It's only the 2nd August, but June already feels much longer than five weeks ago. June was when we basked in unremitting sunshine - when we even had a mercifully brief, stickily uncomfortable heatwave. June was when barbecues and Pimms, bare limbs and toes abounded, when trees were verdantly lush and every leaf and bud was backlit with gold. June moved seamlessly into July, but after about a week, as I departed for the Forum, the temperatures and rain began to fall... and continued to do so. Yes, there have been some dry days, but they've mostly been relatively cool, with overcast skies from which the sun shines only in rare bursts, or only when it rises and sets.
And today, though it's 2nd August, summer temperatures have most definitely segued into autumn, the sky is one huge cloudy grey, and the rain is relentless. Only vegetation's rain-washed bright greenness serves to remind me that it's still summer. So today seems a good day to find and share a photo taken in June's summer brightness; a photo filled with colour and charm, which, I hope, might raise a few of today's chilly and bedraggled spirits.
I met this little beauty in the middle of June beside Oxford Canal, where he obligingly posed for photos and even allowed me to capture his best side. I was instantly captivated, both by his peacock-inky iridescence and his perky charm. I was reminded of him a few days ago, when I read Jonathan Tulloch's paean to a Banded Demoiselle damselfly in last week's Tablet, and this encouraged me to find out more about him. And yes, he is a male, even though he's a damselfly, and, as I discovered, a Beautiful Demoiselle - the French word from which we derive damsel, and which speaks more of demure, blushing maidens than of lusty males! In fact, according to the website he was doing a very male thing for his species - resting on bankside vegetation, waiting for females.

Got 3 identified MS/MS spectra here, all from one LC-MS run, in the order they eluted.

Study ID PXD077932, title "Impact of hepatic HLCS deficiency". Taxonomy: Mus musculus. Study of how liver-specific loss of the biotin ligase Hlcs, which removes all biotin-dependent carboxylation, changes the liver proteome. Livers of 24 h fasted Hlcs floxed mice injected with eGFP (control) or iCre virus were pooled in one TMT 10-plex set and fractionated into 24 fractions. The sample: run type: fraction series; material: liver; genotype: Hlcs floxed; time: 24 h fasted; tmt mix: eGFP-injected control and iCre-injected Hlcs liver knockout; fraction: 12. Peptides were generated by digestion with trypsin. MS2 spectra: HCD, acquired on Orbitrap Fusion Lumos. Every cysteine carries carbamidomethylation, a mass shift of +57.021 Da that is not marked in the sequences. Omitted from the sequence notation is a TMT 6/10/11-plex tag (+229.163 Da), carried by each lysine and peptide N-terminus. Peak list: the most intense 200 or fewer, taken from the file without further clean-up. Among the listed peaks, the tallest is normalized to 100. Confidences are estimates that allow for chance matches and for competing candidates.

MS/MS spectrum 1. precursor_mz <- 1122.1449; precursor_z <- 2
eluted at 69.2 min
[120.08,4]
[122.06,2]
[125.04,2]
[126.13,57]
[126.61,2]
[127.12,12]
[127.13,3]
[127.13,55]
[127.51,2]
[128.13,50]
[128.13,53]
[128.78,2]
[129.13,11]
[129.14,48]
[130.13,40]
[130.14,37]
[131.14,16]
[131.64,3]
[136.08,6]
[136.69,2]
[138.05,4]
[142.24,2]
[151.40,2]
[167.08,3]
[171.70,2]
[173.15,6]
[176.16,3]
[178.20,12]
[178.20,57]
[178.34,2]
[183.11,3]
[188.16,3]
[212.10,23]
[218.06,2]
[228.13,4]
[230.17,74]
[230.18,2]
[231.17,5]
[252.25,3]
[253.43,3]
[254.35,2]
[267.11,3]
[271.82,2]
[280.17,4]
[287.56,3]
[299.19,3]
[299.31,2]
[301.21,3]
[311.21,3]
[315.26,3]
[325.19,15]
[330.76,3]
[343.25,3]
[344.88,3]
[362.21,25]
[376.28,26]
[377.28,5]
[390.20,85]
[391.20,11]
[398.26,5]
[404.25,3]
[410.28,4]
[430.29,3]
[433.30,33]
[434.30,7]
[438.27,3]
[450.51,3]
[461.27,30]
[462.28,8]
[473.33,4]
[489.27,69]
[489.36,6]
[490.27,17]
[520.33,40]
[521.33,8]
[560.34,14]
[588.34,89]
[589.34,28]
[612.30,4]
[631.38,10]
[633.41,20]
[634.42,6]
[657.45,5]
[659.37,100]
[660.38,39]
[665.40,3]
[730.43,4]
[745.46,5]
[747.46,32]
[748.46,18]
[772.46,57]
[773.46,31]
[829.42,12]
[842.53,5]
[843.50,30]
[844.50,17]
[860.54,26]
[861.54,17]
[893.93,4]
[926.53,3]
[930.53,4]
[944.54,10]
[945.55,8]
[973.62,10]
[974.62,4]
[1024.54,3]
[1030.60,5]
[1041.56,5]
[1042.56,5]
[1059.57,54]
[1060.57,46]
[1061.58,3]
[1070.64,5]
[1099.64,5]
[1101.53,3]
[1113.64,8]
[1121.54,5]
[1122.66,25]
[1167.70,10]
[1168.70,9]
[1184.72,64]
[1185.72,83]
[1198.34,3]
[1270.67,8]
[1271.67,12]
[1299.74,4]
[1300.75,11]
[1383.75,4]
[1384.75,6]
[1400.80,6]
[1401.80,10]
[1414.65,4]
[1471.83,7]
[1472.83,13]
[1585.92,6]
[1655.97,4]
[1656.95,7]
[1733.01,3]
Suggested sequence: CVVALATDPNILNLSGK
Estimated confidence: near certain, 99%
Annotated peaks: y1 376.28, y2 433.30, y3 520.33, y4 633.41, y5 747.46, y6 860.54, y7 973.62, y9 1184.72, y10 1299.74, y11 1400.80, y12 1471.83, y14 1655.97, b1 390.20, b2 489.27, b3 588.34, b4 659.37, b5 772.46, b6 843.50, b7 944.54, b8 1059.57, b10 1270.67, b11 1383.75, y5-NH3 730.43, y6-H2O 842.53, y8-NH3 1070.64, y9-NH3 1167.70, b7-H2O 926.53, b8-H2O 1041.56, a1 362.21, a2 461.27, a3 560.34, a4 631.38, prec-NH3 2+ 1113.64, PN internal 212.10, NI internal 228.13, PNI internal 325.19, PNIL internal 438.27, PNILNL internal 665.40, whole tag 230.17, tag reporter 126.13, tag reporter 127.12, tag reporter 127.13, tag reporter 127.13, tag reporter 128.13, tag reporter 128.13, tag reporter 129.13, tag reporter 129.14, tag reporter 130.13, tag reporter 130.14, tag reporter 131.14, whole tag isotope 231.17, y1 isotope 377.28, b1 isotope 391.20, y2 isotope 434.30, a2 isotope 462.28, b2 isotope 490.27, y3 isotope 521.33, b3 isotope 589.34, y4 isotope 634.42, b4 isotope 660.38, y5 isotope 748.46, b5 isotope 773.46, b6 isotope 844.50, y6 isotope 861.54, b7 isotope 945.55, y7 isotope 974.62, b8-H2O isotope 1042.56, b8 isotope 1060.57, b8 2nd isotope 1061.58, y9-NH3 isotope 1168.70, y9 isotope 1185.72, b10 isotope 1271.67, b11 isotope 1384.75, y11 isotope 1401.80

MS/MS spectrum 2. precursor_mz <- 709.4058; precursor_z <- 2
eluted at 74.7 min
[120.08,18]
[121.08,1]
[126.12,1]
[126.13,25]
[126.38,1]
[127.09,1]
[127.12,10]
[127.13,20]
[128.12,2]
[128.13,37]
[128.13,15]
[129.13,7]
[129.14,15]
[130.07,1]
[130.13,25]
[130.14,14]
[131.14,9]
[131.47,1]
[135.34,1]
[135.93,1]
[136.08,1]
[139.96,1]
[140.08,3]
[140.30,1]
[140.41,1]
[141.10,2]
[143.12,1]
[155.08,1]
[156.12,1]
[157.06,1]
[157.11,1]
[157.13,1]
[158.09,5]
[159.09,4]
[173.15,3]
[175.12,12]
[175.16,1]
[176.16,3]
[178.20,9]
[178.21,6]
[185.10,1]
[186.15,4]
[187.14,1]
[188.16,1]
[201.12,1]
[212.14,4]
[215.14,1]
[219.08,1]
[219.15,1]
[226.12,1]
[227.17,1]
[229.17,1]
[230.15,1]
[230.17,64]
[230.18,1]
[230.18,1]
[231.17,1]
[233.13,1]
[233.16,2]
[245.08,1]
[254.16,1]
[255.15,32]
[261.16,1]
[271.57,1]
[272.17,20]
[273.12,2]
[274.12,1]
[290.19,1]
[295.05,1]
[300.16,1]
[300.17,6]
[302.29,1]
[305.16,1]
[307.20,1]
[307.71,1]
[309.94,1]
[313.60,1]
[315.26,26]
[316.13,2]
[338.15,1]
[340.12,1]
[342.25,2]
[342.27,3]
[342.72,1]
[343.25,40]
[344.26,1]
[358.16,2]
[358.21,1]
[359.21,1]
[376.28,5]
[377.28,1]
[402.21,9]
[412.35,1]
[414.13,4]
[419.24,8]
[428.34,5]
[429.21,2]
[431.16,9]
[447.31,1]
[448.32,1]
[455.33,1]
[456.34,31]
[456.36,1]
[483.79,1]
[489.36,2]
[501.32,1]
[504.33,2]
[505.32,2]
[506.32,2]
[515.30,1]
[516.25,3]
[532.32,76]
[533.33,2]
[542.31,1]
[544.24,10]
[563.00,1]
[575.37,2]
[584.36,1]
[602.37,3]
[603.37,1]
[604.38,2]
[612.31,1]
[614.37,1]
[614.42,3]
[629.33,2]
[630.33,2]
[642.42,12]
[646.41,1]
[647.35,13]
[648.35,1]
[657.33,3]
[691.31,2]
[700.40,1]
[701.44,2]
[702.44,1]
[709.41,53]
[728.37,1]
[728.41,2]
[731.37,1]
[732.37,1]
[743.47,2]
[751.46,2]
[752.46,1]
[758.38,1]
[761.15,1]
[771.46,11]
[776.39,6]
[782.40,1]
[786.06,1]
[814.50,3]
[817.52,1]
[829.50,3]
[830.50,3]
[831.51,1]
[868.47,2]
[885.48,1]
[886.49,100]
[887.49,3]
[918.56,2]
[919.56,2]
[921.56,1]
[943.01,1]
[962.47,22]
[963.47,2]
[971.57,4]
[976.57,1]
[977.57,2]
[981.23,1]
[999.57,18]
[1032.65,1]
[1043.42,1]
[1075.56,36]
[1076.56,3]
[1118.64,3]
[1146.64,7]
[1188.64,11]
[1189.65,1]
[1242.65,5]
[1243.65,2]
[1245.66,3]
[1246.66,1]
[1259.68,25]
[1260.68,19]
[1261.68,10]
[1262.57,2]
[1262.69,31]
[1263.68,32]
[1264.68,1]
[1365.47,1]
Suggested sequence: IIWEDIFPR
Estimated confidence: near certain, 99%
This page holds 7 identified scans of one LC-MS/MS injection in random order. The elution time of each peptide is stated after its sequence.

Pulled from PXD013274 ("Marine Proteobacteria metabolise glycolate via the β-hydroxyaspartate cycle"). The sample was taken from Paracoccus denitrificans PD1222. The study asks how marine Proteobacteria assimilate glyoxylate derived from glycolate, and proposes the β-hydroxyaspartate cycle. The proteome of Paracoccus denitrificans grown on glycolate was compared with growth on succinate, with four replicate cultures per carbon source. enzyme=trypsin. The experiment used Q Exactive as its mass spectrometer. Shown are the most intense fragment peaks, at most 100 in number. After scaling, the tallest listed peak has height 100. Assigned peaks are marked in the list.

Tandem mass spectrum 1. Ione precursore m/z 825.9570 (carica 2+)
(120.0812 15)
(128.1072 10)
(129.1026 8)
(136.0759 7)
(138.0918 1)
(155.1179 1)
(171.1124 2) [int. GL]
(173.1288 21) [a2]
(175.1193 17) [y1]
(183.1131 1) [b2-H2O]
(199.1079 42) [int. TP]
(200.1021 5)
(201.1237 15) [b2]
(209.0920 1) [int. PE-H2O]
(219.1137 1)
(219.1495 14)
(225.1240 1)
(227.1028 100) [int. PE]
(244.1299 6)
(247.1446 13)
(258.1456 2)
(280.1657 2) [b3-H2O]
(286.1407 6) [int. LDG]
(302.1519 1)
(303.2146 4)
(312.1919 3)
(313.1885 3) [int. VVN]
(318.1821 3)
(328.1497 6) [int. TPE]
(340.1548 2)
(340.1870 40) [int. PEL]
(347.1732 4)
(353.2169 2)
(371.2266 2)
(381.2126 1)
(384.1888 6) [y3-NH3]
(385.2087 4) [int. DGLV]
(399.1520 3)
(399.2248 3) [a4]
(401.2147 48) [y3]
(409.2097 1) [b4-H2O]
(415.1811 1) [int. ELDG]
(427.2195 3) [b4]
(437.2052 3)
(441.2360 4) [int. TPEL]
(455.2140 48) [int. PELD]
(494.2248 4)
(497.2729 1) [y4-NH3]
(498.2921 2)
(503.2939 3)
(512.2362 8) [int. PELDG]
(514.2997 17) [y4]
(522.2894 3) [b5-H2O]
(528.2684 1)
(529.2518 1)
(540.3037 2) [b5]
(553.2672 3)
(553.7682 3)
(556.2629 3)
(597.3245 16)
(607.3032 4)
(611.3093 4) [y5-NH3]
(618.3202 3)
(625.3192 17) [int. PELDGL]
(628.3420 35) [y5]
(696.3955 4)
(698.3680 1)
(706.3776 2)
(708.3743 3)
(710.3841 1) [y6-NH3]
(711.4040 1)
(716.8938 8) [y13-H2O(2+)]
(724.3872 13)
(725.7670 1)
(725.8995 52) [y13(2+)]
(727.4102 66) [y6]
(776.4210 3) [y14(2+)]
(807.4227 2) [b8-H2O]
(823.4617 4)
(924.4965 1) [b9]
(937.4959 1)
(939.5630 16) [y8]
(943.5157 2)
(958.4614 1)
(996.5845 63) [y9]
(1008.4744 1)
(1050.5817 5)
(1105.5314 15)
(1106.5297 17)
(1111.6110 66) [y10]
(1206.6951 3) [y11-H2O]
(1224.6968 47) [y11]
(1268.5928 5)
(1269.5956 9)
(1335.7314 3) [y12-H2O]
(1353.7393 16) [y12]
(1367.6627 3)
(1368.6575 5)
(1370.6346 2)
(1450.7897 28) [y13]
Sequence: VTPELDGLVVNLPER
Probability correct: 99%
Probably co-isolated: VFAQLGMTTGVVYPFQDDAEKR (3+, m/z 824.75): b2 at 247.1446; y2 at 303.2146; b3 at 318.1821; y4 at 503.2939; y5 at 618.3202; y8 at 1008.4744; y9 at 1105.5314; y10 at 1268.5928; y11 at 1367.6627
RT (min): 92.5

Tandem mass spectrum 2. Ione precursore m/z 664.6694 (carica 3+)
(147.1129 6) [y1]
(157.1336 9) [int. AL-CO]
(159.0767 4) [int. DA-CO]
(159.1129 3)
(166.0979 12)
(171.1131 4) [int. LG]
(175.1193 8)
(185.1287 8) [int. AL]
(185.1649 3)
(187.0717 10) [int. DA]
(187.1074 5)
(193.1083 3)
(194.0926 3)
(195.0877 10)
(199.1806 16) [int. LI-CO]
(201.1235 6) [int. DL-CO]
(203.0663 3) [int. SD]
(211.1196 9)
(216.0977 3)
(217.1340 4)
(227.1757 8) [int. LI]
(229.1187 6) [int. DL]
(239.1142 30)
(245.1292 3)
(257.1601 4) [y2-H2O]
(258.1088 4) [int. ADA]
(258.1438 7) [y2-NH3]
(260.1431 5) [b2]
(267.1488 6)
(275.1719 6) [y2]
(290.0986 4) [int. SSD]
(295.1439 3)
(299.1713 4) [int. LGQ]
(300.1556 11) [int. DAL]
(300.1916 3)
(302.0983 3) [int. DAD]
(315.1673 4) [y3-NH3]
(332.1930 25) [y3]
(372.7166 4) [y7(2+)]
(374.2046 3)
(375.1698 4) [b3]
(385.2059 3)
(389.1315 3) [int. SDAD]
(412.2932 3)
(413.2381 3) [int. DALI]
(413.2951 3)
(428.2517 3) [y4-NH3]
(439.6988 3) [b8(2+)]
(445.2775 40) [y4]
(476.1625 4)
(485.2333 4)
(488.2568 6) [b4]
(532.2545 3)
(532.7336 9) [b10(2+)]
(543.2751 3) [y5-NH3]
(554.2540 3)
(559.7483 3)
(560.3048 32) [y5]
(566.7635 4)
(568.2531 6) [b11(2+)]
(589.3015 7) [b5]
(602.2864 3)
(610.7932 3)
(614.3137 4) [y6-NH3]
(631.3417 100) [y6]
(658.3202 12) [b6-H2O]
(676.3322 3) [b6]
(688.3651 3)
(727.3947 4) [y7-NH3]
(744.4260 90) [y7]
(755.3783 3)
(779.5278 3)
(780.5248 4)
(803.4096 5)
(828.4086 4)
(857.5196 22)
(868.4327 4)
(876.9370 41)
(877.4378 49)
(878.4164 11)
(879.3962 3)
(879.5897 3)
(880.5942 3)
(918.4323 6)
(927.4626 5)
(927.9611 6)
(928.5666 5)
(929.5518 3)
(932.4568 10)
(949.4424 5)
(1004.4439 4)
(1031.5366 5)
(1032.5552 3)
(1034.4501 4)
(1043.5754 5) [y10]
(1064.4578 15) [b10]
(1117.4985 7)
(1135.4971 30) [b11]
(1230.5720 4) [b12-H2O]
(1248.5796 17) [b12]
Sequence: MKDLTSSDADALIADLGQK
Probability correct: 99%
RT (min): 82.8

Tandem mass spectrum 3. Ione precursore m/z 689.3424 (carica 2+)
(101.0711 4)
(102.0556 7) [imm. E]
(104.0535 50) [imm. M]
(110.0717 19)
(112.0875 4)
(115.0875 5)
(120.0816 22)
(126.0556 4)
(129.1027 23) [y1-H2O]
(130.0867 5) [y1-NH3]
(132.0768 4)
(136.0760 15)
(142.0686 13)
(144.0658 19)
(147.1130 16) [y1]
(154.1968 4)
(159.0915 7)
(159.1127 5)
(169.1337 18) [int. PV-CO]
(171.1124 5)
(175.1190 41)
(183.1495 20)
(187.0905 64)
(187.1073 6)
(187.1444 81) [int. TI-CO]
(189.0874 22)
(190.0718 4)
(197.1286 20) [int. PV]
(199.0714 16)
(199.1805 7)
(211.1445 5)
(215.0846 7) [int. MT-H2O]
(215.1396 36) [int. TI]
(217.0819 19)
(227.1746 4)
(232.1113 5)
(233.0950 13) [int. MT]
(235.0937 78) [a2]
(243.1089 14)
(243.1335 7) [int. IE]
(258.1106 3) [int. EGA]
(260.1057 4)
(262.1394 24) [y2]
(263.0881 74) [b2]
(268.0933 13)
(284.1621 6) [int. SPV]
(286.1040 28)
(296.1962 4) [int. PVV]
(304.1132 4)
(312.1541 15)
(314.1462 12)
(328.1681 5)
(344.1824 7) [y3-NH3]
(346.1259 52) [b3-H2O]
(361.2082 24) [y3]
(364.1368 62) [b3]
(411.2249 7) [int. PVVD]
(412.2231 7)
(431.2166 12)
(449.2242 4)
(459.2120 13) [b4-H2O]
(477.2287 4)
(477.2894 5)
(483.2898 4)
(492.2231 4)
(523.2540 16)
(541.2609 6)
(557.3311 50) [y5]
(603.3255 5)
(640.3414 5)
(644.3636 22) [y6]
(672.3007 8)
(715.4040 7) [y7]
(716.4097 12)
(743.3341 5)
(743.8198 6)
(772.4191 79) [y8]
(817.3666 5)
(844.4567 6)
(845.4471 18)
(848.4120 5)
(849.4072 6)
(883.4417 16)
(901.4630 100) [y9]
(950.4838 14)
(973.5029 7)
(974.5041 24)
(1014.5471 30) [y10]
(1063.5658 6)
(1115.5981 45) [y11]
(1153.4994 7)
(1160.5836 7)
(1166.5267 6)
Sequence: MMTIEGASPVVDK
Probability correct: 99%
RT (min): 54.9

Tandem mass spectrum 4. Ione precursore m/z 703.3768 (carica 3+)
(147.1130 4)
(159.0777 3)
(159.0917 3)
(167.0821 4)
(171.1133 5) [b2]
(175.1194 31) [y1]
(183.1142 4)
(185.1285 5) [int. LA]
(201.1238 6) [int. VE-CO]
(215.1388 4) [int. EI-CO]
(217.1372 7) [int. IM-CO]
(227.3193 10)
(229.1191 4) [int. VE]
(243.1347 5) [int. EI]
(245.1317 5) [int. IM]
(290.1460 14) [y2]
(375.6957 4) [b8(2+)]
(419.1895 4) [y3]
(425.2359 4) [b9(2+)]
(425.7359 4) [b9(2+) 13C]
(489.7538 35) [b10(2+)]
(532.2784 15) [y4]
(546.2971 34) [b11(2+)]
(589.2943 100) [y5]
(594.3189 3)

I don't know whether a fair damsel damselfly did indeed flutter by to make his evening, but I do know that for a few minutes, as he posed and goggled and flashed his brilliant wings at me, he certainly made mine.